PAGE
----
THE NON-EXISTENT CHAIR SERIES: EVALUATING GENERATIVE DESIGN OUTCOMES
Wu, Jiaying Ally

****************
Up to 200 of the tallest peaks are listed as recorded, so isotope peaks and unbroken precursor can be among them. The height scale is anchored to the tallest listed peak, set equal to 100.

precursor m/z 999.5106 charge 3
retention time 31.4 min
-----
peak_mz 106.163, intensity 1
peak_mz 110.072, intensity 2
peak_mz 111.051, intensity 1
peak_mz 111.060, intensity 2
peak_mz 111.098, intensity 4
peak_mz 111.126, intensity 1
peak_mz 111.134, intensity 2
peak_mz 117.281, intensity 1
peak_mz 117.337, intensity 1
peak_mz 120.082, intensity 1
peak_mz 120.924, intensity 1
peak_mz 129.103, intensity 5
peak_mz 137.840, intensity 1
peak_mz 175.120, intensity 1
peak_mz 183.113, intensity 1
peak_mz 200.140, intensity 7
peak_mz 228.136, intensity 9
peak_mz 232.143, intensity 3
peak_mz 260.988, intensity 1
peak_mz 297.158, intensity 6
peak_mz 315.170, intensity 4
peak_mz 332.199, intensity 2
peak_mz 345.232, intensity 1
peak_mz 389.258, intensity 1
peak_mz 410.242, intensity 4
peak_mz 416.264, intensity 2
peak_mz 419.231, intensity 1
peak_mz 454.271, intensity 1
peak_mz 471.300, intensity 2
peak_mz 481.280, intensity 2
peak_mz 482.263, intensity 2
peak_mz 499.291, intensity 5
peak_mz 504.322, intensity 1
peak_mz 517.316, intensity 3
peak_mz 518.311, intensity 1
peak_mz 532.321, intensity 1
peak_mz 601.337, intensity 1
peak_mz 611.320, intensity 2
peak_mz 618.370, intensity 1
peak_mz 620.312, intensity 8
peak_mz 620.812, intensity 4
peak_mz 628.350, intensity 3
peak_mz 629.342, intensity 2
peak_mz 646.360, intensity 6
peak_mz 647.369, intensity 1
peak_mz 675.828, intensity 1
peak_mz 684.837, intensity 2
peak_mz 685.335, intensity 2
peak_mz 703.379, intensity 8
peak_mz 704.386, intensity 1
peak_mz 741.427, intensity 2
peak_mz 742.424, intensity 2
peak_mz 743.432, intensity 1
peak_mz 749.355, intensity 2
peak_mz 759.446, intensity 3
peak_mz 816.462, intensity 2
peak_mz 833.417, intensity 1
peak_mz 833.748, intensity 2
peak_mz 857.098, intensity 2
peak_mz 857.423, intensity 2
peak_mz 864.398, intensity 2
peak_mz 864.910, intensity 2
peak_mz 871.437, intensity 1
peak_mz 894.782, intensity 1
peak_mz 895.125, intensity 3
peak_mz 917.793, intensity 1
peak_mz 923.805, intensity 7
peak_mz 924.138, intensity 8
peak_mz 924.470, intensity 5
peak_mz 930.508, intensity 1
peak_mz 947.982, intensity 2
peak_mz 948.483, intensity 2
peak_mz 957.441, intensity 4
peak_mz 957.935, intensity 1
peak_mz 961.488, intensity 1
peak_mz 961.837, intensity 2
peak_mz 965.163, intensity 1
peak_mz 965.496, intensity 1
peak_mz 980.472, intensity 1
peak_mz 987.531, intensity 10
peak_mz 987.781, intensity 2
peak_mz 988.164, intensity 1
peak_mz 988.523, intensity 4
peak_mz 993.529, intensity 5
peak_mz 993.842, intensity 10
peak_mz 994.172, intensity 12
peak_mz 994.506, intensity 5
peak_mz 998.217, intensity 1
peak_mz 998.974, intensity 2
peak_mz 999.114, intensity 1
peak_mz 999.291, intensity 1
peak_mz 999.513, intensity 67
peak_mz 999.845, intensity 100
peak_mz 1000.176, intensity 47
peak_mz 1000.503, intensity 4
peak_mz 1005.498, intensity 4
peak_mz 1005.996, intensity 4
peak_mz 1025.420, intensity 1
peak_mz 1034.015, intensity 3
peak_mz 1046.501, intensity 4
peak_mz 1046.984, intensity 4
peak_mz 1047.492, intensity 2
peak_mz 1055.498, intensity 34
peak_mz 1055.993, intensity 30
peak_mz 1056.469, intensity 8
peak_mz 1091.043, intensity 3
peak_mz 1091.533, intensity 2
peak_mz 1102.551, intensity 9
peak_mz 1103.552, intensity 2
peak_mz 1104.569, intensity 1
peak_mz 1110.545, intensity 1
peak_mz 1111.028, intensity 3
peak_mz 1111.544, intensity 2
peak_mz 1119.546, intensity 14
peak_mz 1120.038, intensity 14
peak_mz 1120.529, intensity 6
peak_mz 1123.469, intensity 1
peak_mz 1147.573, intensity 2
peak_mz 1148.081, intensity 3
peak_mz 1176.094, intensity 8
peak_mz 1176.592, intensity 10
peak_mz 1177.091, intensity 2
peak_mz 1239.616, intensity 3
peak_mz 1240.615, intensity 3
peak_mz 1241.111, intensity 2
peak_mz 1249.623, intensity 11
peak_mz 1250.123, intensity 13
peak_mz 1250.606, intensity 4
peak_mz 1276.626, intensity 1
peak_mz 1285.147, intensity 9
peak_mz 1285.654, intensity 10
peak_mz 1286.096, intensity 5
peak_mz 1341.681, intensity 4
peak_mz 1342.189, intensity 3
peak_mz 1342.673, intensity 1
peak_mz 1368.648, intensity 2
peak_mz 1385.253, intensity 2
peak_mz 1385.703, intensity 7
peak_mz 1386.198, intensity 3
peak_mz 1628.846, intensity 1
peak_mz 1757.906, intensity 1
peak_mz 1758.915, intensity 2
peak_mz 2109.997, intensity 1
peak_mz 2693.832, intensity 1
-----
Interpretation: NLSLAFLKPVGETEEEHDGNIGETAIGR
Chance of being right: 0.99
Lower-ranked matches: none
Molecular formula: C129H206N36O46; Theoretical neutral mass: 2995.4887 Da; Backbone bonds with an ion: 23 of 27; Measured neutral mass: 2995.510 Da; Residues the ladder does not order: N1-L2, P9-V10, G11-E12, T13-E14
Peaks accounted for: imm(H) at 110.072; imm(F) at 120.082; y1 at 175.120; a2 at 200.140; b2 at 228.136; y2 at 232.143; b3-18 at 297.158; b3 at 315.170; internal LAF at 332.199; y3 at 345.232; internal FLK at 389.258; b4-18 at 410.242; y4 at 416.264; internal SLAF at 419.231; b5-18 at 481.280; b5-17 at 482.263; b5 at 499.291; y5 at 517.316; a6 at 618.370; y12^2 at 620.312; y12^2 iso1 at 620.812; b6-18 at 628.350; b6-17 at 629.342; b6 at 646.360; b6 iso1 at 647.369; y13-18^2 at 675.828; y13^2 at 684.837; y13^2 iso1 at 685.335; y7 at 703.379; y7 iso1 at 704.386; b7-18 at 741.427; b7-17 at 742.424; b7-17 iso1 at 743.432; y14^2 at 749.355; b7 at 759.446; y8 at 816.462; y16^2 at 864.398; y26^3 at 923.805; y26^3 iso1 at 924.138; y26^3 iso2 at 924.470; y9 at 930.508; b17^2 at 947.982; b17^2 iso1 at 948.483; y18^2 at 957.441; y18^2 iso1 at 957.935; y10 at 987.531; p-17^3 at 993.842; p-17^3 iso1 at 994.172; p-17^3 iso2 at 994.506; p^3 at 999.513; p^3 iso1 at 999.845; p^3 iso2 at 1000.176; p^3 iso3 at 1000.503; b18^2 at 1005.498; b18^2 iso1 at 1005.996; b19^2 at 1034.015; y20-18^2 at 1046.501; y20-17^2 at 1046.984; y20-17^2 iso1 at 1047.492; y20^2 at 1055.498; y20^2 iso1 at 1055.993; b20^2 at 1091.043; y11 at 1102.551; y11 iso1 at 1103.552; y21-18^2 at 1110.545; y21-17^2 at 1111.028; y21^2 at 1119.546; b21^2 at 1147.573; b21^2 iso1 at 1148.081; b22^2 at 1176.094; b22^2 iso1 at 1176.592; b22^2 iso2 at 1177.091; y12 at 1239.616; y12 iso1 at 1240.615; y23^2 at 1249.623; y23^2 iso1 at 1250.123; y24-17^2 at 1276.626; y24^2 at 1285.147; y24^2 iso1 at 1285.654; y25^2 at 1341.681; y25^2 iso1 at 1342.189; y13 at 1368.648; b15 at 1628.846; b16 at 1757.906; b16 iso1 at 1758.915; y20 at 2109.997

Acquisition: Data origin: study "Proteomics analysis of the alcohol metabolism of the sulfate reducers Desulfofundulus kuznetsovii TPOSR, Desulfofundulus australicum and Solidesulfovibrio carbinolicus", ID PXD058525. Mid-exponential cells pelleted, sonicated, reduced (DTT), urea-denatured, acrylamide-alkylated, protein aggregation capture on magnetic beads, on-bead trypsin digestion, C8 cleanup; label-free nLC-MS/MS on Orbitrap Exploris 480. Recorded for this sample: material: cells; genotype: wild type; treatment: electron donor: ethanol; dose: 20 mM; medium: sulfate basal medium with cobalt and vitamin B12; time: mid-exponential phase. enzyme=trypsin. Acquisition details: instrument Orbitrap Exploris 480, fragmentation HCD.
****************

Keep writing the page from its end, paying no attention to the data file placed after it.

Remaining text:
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Generative Design has been a popular topic in the design world for a while, earlier inventions like shape grammar and space syntax generate geometrical designs with sets of rules defined by the user. The latest invention of generative design is artificial neural networks like GAN (Generative Adversarial Network), which created a new logic of generative design. Earlier inventions focused on geometrical exploration with applied rules; therefore, the generated designs are calculated results. GANs, on the other hand, because of the nature of deep learning networks - are like a black box. Since there is no way of supervising what happens within, there are levels of randomness and uncertainty. GANs are also trained with images instead of geometrical shapes or forms. Making it capable of exploring colors, image depth, as well as overall composition. In a way, it changed the logical decision-making process in design into something more spontaneous. AI also enabled a new production journey map from ideation to manufacture, introducing new design opportunities. However, when it comes to evaluating generative design, most of current work are done by developers. Which focused on statistical evaluations to calculate the similarities between the dataset and the generated images. While they are valuable for improving algorithm efficiency, it may not apply to the designs. Current evaluation methods lack empathy, especially when it comes to judging and critiquing good vs. bad design. This work aims to explore the usability and applicability of generative networks by coming up with non-statistical measurable features. This work aims to answer how realistic the generated designs need to be for them to be “viable”, and for designers to be able to recognize the object for what it is. And how the pursuit of photorealism in image generation networks may not apply to the field of design.